March 24 (UPI) -- The scale and speed of human-caused climate change is unique, but societies have been responding to climatic shifts for thousands of years.
The authors of a new paper, published Wednesday in the journal Nature, suggest there is much to learn from historic climate-society interactions.
Unfortunately, most investigations of historic climate crises have focused exclusively on societal collapse -- they are heavy on disaster, the study's authors argue, but light on nuance.
"These stories don't capture the diversity of past experiences with climate change," lead study author Dagomar Degroot told UPI in an email.
"They have therefore inspired a popular assumption that historical societies inevitably crumbled when confronted with shifts in temperature or precipitation," said Degroot, an associate professor of environmental history at Georgetown University.
Degroot and his co-authors, a group of historians, anthropologists and climate scientists, aim to steer what they call "the History of Climate and Society" scholarship -- HCS, for short -- in a more productive direction.
In their paper, the authors present a number of methodical problems with what they call the "Doomist" approach to HSC. Many of these problems stem from a lack of communication between scholars from different disciplines.
One of the biggest problems with HSC research, according to the study's authors, is a disconnect between historical and archaeological data and paleoclimate data.
To understand precisely how societies responded to climate change, researchers must properly sync these two types of datasets.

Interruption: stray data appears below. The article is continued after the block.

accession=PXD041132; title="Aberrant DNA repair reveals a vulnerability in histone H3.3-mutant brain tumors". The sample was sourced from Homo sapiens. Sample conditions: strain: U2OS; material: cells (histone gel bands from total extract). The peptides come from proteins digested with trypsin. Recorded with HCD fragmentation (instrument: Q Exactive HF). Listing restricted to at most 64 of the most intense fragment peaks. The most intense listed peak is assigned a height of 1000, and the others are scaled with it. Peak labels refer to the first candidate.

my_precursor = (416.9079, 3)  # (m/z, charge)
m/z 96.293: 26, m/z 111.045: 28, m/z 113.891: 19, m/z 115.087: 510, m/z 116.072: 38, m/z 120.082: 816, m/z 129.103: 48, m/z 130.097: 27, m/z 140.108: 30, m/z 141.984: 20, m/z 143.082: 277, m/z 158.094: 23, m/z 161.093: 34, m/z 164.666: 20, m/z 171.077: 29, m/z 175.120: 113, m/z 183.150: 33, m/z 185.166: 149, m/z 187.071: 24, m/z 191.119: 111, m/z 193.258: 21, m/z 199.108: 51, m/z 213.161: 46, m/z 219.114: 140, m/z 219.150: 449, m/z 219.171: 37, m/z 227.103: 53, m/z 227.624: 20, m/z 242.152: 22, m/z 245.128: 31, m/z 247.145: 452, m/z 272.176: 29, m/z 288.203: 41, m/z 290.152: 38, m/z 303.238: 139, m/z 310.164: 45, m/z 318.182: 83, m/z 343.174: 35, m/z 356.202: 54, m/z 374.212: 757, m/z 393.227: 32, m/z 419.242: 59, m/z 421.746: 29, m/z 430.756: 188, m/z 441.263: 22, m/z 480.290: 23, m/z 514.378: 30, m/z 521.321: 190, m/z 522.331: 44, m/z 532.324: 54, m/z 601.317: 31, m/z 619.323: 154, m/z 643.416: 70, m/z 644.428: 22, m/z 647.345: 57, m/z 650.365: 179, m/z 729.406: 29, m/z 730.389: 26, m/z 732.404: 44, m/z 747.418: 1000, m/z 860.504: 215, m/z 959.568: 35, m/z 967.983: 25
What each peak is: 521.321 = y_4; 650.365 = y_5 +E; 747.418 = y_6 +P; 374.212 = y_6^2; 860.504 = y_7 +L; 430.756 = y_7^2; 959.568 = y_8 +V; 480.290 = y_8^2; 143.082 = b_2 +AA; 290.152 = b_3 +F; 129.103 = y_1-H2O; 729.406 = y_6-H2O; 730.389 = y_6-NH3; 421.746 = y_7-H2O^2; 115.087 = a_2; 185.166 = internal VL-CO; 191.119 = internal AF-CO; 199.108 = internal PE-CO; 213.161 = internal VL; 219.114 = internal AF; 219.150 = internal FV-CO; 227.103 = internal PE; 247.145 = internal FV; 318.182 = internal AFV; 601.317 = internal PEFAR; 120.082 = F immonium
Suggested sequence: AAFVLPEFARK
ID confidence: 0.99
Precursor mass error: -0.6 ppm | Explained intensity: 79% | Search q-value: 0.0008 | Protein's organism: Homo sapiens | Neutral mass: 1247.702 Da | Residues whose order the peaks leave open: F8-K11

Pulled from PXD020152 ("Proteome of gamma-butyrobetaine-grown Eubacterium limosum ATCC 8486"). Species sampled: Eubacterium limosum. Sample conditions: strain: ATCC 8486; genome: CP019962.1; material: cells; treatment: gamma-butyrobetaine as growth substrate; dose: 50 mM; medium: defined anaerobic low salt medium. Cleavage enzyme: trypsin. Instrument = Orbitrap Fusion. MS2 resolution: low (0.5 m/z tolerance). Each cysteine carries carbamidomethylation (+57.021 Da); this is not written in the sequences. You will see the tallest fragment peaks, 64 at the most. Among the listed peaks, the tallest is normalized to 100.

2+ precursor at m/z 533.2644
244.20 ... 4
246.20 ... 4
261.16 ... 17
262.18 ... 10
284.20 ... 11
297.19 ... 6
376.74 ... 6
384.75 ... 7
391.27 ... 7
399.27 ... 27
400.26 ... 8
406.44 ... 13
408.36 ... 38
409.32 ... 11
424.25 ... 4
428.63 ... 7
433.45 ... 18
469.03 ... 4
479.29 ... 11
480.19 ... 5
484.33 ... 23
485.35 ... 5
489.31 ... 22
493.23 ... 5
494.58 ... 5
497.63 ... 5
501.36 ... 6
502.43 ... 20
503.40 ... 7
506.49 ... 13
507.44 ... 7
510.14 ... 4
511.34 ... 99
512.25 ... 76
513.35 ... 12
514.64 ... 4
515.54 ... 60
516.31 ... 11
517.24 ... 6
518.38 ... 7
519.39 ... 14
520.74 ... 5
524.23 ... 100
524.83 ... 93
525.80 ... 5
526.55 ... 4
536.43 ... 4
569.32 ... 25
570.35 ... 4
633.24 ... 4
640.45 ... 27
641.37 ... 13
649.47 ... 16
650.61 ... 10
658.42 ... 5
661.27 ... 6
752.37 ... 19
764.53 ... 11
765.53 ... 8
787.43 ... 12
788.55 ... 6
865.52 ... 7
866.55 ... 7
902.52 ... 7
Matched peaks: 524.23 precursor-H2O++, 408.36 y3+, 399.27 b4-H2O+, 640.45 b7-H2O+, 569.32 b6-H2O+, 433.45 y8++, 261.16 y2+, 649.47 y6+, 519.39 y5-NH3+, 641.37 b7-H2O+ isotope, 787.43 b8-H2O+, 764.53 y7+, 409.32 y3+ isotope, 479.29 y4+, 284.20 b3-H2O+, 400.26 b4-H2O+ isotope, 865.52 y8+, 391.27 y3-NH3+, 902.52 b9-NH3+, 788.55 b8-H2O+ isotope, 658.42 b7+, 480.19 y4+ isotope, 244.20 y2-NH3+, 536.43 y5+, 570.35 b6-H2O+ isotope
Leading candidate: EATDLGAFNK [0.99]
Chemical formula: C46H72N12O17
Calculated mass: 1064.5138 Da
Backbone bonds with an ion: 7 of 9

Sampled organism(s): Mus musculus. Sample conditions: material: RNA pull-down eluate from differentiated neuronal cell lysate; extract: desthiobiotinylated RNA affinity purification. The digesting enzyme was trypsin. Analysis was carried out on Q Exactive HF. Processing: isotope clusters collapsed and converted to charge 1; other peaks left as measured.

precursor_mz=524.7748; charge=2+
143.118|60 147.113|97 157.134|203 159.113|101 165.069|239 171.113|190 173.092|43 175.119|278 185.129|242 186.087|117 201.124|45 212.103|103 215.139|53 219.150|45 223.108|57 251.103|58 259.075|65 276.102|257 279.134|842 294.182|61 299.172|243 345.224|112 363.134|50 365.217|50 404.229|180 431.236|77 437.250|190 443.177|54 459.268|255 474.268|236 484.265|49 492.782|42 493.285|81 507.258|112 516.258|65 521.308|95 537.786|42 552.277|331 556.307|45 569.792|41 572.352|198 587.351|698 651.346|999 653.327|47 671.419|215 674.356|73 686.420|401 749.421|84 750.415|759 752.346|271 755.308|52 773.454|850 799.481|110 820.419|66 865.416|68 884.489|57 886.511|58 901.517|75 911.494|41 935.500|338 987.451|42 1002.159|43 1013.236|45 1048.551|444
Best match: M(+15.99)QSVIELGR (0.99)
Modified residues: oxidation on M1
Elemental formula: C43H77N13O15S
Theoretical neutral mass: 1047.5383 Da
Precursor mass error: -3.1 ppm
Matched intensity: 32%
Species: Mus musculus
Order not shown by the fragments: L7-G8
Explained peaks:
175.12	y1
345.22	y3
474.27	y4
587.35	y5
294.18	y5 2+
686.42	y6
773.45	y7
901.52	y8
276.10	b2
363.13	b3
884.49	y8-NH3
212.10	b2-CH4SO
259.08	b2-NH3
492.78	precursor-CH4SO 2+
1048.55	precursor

"Reconstructions of climatic conditions of the past always deal with a specific aspect of weather -- temperatures in the summer or precipitation in the spring, and so on," co-author Adam Izdebski told UPI in an email.
"As we all know, rain after the harvest brings little to the farmer, so it is always necessary to investigate the ecological -- and hence, economic -- significance of a specific paleoclimatic dataset before connecting it to historical processes. It is only now that through interdisciplinarity we are gaining means to do it, and this is what we propose," said Izdebski, who studies Late Antiquity at the Max Planck Institute for the Science of Human History in Germany.
Methodical flaws aren't the only problem with the Doomist scientific literature. Tales of societal collapse inspire antipathy, researchers warn.
"Doomism is profoundly disempowering -- it discourages action to reduce emissions or implement adaptation policies because, of course, it assumes that no action can save us," Izdebski said.
In the paper, Degroot, Izdebski and their research partners outline a series of case studies detailing the different ways societies have responded to two of the most studied periods of ancient climate change: the Late Antique Little Ice Age of the sixth century and the Little Ice Age of the thirteenth to nineteenth centuries.
The case studies showed that over the last 2,000 years, populations have adapted to climate crises by exploiting new agricultural and economic opportunities, leaning on adaptable energy systems and tapping into expanded trade networks.
"What we show is that there is hope for today: as long as we act," said Degroot. "Adapting is at the core of being human, and if we recognize the challenge, we can rise to it."
Of course, Degroot and company aren't calling for false hope -- instead, they want nuance. Even the societies that proved resilient to climatic shifts made mistakes.
These societies' efforts to adapt involved tradeoffs and had unintended consequences -- details that can offer lessons for the challenge of curbing and responding to modern climate change in a way that protects the planet's most vulnerable communities.
"Adaptation for some social groups could exacerbate the vulnerability of other groups to climate change," Degroot said.
"This is another critical takeaway from our study: effective adaptation policy must explicitly address existing social inequalities, and must above all not perpetuate those inequalities," Degroot said.